World Library  
Flag as Inappropriate
Email this Article

Frontal sinus

Article Id: WHEBN0003255082
Reproduction Date:

Title: Frontal sinus  
Author: World Heritage Encyclopedia
Language: English
Subject: Supraorbital nerve, Semilunar hiatus, Anterior ethmoidal artery, Paranasal sinuses, Saadanius
Collection: Bones of the Head and Neck
Publisher: World Heritage Encyclopedia

Frontal sinus

Frontal sinus
Nose and nasal cavities
Latin sinus frontales
supra-orbital, anterior ethmoidal
supraorbital nerve
MeSH A04.531.621.387
Anatomical terminology

The frontal sinus are situated behind the brow ridges. Sinuses are mucosa-lined airspaces within the bones of the face and skull. Each opens into the anterior part of the corresponding middle nasal meatus of the nose through the frontonasal duct which traverses the anterior part of the labyrinth of the ethmoid. These structures then open into the hiatus semilunaris in the middle meatus.


  • Structure 1
    • Development 1.1
  • Function 2
  • Clinical significance 3
  • Additional images 4
  • See also 5
  • References 6
  • External links 7


Frontal sinuses are rarely symmetrical and the septum between them frequently deviates to one or other side of the middle line. Their average measurements are as follows: height 28 mm, breadth 24 mm, depth 20 mm, creating a space of 6-7 ml.[1]

The mucous membrane in this sinus is innervated by the supraorbital nerve, which carries the postganglionic parasympathetic nerve fibers for mucous secretion from the ophthalmic nerve and supplied by the supraorbital artery and anterior ethmoidal artery.


The frontal sinuses are absent at birth, but are generally fairly well developed between the seventh and eighth years, only reaching their full size after puberty.[2] The frontal bone is membranous at birth and there is rarely more than a recess until the bone tissue starts to ossify about age two. Consequently this structure does not show on radiographs before that time. Sinus development begins in the womb, but only the maxillary and ethmoid sinuses are present at birth. Approximately 5% of people have absent frontal sinuses.[3]


Through its copious mucus production, the sinus is an essential part of the immune defense/air filtration carried out by the nose. Nasal and sinal mucosae are ciliated and move mucus to the choanae and finally to the stomach. The thick upper layers of nasal mucus trap bacteria and small particles in tissue abundantly provided with immune cells, antibodies, and antibacterial proteins. The layers beneath are thinner and provide a substrate in which the cilia are able to beat and move the upper layer with its debris through the ostia toward the choanae.

Clinical significance

Infection of the frontal sinus causing sinusitis can give rise to serious complications, as it is in close proximity to the orbit and cranial cavity (orbital cellulitis, epidural and subdural abscess, meningitis).[2]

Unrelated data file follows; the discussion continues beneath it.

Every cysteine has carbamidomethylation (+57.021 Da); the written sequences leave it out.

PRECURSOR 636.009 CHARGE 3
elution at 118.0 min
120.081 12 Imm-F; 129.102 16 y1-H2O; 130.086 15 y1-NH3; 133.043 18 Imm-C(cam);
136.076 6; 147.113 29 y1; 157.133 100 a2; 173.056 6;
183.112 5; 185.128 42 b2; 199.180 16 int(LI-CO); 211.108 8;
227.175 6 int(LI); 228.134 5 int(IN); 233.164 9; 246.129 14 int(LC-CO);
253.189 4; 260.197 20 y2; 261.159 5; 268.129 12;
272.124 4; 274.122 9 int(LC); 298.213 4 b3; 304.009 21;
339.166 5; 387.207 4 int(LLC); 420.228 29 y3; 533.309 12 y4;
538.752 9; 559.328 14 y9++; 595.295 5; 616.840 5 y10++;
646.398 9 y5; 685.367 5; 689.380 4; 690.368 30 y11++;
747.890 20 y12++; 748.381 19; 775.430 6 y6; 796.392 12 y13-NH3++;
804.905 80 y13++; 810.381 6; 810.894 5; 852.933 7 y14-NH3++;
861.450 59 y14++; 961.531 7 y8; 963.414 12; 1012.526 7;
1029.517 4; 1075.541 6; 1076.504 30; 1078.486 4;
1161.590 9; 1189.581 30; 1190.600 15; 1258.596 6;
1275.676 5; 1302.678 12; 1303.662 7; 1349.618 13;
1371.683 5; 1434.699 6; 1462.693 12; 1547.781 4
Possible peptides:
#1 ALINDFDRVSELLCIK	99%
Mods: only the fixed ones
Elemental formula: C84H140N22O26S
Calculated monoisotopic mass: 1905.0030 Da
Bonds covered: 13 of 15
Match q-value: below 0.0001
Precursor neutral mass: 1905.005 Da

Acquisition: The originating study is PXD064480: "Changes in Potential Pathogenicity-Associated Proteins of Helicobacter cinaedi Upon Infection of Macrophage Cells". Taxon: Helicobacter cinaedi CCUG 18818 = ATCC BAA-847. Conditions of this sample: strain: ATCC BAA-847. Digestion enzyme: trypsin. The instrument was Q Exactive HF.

Fractures may range from isolated anterior table fractures resulting in a simple aesthetic deformity to complex fractures involving the frontal recess, orbits, skull base, and intracranial contents; the risk of long term complication is high and the treatment controversial.[4]

Additional images

See also


This article incorporates text in the public domain from the 20th edition of Gray's Anatomy (1918)

  1. ^ University of Texas Medical Branch
  2. ^ a b Human Anatomy, Jacobs, Elsevier, 2008, page 210
  3. ^ The University of Texas Medical Branch, Department of Otolaryngology/Head and Neck Surgery
  4. ^ Strong, b, Frontal Sinus Fractures: Current Concepts, Craniomaxillofac Trauma Reconstr. 2009 October; 2(3): 161–175 at

External links

  • Anatomy photo:33:st-0703 at the SUNY Downstate Medical Center
  • lesson9 at The Anatomy Lesson by Wesley Norman (Georgetown University) (latnasalwall3, nasalcavitfrontsec)
This article was sourced from Creative Commons Attribution-ShareAlike License; additional terms may apply. World Heritage Encyclopedia content is assembled from numerous content providers, Open Access Publishing, and in compliance with The Fair Access to Science and Technology Research Act (FASTR), Wikimedia Foundation, Inc., Public Library of Science, The Encyclopedia of Life, Open Book Publishers (OBP), PubMed, U.S. National Library of Medicine, National Center for Biotechnology Information, U.S. National Library of Medicine, National Institutes of Health (NIH), U.S. Department of Health & Human Services, and, which sources content from all federal, state, local, tribal, and territorial government publication portals (.gov, .mil, .edu). Funding for and content contributors is made possible from the U.S. Congress, E-Government Act of 2002.
Crowd sourced content that is contributed to World Heritage Encyclopedia is peer reviewed and edited by our editorial staff to ensure quality scholarly research articles.
By using this site, you agree to the Terms of Use and Privacy Policy. World Heritage Encyclopedia™ is a registered trademark of the World Public Library Association, a non-profit organization.

Copyright © World Library Foundation. All rights reserved. eBooks from Project Gutenberg are sponsored by the World Library Foundation,
a 501c(4) Member's Support Non-Profit Organization, and is NOT affiliated with any governmental agency or department.